Soliciting guest commentary
Although it doesn't happen much, we're open to publishing relevant and interesting guest commentary here. For example, if you work at Altera and wish to comment or elaborate upon this commentary, or fill in the details, please drop me a line or send your comments to the fpga-cpu list.

Another perspective
Murray Disman, ChipCenter: Altera Ships Mercury Family.

Wednesday, February 21, 2001
Altera Mercury: press release, introduction, data sheet. This appears to be Altera's response to Virtex-II/Pro, and it has some interesting features. Besides adding 8-18 1.25 Gb/s channels, Mercury provides up to 100 8x8 "Distributed Multipliers". But perhaps of most utility to FPGA CPU designers:
"Altera's Mercury devices include embedded memory via new quad-port embedded system blocks (ESBs) each of which contains 4,096 programmable bits and can support up to four independent operations at once."

David Lammers, EE Times: Altera chips join PLD with gigabit transceiver.

Sunday, February 18, 2001
In the Teaching dept., here's a fun write-up from 1998 of four New Mexico Tech CS331 students' experiences building FPGA CPUs: Valerie Henson: How the Puerco was born.

This is so good and echoes so many of our themes that I can't help but quote three whole paragraphs:

"The hardest part was making our CPU fit on the chip. Our first synthesization produced something that used up %400 of our CLB's (combinational logic blocks). We minimized and minimized and threw out every extraneous bit of logic and went from 32 bits to 9 bits, the minimum needed to hold our opcode and any useful number of addresses. Once we got the 9-bit CPU to fit, we began discovering all sorts of sneaky ways to avoid using CLB's. Eventually, we got the whole pipelined 32 bit CPU on the chip, which made us ecstatically happy. The whole experience was good preparation for the frustration that must be found in, say, tax law, or counting poppy seeds."

"From Puerco Jr. to Puerco. The entire time we working on the Puerco Jr., our non pipelined CPU, we were dreading the Puerco. Pipelining sounds hard. It must be more difficult to design a processor that runs three instructions at the same time than one."

"Then we actually started designing it. It was easy! Basically, it did the same thing every cycle instead of different things each cycle. The way we handled invalid instructions was to simply add an invalid bit to each stage. If the instruction was valid, the results got written out to memory or latched into a register. If it wasn't valid, the results of that stage just got ignored. Piece of cake."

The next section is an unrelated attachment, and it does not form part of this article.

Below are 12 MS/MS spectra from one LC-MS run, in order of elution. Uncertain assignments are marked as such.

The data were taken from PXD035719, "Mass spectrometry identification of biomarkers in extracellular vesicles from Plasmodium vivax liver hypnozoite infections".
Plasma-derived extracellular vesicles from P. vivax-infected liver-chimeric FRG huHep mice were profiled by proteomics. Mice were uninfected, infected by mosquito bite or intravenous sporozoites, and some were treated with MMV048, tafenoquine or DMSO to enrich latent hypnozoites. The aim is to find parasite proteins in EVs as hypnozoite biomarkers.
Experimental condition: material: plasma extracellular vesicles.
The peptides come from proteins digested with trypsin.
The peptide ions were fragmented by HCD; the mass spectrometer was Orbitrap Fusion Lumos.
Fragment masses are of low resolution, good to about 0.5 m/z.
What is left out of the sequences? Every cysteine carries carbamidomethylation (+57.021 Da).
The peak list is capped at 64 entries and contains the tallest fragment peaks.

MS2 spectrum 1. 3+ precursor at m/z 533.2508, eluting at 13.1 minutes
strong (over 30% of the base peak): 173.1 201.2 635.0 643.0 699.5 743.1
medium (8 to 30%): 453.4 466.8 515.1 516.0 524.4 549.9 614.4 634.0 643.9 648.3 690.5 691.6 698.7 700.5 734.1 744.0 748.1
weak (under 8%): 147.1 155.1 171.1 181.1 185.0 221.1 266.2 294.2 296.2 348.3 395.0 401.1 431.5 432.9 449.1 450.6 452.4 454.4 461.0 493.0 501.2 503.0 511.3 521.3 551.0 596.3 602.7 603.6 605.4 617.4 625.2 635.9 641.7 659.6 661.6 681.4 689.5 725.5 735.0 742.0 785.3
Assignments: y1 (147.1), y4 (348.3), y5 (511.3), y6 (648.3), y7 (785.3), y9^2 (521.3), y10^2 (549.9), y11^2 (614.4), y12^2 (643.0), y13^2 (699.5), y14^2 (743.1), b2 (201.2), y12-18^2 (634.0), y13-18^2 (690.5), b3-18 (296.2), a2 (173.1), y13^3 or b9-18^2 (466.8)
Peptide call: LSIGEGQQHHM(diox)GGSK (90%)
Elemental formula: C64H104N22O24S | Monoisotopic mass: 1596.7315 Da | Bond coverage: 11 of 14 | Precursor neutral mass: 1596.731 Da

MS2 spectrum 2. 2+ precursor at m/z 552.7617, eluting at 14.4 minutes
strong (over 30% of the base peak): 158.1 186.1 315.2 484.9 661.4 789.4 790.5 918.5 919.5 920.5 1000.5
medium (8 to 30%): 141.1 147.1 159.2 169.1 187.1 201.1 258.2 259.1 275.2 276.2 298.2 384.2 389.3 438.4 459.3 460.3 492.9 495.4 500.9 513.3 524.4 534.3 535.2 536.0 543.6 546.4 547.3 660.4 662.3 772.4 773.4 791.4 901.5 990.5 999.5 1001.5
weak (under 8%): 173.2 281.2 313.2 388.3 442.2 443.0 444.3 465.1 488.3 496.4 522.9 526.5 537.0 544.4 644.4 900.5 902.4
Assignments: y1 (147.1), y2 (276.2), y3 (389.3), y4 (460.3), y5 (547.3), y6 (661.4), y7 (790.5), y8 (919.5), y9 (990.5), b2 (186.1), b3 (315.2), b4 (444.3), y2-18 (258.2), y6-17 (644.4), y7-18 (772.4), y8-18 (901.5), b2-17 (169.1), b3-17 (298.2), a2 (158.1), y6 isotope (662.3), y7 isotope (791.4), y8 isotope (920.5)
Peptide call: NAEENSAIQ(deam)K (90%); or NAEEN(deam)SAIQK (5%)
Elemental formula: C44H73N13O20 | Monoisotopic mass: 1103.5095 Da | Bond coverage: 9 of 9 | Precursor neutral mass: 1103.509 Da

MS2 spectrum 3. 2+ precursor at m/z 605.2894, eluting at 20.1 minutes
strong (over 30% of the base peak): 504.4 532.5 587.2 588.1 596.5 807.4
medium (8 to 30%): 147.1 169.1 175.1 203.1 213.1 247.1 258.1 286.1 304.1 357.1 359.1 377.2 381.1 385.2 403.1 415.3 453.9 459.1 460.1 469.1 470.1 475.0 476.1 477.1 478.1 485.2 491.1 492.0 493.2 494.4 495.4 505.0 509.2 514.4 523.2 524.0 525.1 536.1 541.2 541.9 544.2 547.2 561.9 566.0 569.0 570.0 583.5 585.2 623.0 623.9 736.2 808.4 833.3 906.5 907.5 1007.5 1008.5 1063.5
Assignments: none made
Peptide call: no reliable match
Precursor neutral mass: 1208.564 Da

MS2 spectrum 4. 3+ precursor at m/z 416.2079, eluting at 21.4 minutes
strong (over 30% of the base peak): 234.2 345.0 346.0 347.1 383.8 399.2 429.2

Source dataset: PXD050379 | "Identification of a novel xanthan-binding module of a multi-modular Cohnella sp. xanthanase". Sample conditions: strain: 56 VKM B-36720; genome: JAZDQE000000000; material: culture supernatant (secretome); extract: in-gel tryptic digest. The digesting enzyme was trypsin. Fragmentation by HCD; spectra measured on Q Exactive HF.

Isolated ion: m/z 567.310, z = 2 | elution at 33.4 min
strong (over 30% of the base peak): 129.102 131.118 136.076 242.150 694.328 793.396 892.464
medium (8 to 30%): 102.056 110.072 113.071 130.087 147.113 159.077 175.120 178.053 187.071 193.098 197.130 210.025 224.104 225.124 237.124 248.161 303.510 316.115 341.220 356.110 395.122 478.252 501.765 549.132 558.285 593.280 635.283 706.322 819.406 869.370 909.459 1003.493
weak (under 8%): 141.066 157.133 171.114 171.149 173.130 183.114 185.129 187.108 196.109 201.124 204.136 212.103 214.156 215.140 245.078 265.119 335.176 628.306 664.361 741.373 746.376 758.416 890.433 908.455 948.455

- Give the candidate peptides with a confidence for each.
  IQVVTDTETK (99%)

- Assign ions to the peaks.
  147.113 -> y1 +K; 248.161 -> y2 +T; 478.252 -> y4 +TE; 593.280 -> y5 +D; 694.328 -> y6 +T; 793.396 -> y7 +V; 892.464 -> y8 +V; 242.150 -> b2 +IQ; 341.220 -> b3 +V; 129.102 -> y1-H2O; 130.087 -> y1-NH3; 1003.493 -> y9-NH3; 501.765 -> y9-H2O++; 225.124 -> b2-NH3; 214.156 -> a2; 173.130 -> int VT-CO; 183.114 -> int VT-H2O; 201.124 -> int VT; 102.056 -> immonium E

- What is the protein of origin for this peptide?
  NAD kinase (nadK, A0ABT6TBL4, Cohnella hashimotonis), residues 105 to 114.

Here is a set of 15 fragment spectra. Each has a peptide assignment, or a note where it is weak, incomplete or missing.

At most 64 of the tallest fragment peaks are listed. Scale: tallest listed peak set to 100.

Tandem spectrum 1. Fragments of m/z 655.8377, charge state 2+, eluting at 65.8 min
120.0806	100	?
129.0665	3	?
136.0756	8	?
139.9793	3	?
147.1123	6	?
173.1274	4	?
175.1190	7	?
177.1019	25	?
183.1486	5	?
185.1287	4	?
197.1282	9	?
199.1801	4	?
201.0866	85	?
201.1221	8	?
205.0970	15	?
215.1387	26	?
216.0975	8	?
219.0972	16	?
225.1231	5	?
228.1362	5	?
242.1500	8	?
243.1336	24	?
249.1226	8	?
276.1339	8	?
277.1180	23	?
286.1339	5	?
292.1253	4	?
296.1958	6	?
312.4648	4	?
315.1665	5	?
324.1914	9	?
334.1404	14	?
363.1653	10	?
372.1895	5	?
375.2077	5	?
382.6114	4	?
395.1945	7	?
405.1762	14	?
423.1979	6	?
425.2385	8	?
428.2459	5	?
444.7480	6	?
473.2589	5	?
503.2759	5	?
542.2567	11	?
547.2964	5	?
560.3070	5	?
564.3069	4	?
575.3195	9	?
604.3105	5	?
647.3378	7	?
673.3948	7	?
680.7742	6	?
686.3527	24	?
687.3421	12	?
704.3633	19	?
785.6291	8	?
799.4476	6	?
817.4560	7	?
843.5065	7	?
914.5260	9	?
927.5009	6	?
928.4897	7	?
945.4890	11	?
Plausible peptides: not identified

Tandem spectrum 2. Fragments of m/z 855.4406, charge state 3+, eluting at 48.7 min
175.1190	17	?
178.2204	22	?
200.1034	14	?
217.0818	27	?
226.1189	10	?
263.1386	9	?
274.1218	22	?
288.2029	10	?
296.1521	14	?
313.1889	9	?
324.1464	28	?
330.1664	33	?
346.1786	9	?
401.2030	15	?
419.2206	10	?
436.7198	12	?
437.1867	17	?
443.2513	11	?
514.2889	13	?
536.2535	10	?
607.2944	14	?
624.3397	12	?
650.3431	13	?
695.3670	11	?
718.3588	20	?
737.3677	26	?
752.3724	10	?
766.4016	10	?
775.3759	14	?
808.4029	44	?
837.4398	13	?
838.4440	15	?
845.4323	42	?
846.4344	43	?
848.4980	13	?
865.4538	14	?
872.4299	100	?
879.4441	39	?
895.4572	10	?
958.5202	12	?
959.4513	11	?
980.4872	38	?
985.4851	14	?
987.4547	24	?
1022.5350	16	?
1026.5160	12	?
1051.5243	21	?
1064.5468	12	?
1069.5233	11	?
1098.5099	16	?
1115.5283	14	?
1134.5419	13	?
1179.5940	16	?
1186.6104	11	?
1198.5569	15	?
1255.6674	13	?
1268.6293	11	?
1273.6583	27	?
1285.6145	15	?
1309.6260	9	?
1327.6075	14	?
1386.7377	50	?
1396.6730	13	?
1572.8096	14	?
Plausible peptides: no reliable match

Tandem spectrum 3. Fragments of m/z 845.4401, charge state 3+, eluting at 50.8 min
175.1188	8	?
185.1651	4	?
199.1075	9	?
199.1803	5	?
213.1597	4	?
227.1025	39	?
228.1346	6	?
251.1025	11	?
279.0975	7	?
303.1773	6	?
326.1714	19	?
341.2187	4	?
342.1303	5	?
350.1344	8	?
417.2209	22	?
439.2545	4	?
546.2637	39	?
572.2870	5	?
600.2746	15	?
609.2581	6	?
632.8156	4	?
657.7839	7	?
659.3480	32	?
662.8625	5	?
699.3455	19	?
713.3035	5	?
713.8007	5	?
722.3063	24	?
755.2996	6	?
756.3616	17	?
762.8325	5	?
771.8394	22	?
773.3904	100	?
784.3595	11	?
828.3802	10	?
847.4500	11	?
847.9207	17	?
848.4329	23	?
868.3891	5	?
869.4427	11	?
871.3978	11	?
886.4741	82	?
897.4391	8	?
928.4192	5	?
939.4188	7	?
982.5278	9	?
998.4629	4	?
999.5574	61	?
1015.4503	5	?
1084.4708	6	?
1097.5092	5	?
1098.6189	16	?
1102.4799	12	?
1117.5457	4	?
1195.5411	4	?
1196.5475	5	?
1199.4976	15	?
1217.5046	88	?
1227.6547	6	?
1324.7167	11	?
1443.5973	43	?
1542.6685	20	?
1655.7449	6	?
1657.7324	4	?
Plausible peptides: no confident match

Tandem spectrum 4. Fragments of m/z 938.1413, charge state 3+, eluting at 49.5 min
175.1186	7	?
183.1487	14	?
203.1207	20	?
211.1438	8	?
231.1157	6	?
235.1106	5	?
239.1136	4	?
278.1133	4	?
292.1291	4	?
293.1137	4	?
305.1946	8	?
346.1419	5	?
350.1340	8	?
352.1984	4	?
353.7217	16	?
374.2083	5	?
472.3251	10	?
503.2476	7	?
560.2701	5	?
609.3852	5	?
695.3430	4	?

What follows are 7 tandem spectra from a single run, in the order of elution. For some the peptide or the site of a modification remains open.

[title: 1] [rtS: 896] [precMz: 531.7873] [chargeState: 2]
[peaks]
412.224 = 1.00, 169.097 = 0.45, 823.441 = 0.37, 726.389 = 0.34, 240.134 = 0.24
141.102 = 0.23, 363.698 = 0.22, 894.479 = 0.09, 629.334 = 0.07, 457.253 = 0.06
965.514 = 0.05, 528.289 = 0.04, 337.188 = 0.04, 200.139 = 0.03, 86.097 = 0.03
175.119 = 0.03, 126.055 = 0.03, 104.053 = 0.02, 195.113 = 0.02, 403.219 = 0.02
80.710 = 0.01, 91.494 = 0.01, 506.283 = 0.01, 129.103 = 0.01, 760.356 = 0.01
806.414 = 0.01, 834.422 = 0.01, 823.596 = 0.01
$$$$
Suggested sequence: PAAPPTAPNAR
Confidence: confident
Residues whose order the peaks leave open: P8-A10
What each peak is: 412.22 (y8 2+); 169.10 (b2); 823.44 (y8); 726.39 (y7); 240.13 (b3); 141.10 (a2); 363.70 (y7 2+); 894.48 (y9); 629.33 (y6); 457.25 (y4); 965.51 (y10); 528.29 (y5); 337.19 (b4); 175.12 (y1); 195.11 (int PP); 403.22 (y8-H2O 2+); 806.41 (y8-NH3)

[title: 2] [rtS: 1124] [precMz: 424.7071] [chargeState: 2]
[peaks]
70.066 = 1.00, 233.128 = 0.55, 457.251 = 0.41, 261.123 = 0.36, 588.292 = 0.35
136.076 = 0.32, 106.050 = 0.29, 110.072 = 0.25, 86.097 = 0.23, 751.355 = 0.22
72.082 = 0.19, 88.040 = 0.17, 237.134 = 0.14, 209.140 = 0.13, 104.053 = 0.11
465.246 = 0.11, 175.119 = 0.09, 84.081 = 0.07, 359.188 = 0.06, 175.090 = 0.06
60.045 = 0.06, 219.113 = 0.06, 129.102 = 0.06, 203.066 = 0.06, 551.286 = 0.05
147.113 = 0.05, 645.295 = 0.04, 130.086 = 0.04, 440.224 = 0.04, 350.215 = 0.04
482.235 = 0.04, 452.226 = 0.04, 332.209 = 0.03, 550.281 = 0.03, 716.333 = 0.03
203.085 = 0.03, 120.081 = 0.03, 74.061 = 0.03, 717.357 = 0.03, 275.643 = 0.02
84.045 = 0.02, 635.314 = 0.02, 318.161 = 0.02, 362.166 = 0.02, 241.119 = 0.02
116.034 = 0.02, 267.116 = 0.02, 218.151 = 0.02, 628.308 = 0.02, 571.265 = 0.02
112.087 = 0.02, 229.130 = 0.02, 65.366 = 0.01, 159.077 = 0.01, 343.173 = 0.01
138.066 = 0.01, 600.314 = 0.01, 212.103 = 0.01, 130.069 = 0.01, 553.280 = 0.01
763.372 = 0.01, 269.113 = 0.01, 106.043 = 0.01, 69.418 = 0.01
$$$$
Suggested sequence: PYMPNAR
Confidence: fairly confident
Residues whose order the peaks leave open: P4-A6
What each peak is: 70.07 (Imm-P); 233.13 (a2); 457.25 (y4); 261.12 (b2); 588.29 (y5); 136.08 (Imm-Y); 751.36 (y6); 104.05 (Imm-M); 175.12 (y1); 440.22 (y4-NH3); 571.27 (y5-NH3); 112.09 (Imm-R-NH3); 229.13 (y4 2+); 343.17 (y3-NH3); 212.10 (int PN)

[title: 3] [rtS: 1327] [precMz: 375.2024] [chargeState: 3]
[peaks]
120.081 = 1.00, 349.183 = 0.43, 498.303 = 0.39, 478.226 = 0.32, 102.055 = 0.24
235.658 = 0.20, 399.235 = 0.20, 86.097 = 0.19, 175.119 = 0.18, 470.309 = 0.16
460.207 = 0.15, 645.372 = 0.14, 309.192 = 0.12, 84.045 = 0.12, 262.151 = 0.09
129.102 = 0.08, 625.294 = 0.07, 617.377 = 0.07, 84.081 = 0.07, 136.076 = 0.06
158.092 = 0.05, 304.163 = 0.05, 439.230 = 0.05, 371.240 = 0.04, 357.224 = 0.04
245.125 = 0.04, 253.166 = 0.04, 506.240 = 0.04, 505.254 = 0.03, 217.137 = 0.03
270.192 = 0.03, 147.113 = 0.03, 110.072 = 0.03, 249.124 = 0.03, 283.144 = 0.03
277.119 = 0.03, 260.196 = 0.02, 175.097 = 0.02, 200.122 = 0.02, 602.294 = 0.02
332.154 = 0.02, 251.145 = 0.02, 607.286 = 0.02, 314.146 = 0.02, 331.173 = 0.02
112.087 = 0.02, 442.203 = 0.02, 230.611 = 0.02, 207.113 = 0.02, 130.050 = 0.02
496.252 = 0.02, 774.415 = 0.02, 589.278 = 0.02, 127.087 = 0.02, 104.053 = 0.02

(See also Puerco links from Ben Sittler's old project page.)

Excellent! Clearly these former undergraduates learned some things that are not taught in any textbook nor observed in any simulator.

(But note also the "average of 20 hours per person per week" times four students. Ouch, that's a tough workload. In my teaching paper I argue that a well designed course can provide students a working framework so that the total workload need not be so oppressive.)

[update 02/19/01] Henson:

"The actual design took us only a couple of weeks, figuring out how to just plain use the software took us much longer. ... The most useful way to decrease the coursework load would be a short training session with the software, better documented software, and better software, period. Designing the state machine and physical layout of the CPU in each group individually was definitely worth the time. Since we had to use what we designed, we put a lot more thought and effort into making our designs simple and robust. The rest of the semester was spent cussing at the software. :)"

Yet more FPGAs in EE Times
Bernard Cole, EE Times: Programmable-chip methods get fresh look. A survey.

Anna S. Chiang, Altera, in EE Times: Programming enters designer's core. An interesting, exhaustive list of requirements for a development platform for an embedded processor with programmable logic, as exemplefied by the Altera Excalibur program, including its Quartus II with SoPC Builder.

Wednesday, February 14, 2001
Will Wade, EE Times: Chameleon eyes ASIC segments with reconfigurable chip.
"The CS2112 features 108 arithmetic processing units. Each of those 32-bit processing cores runs at 125 MHz. Their combined power, Fox said, is comparable to that of a Pentium-class processor running at frequencies higher than 12 GHz."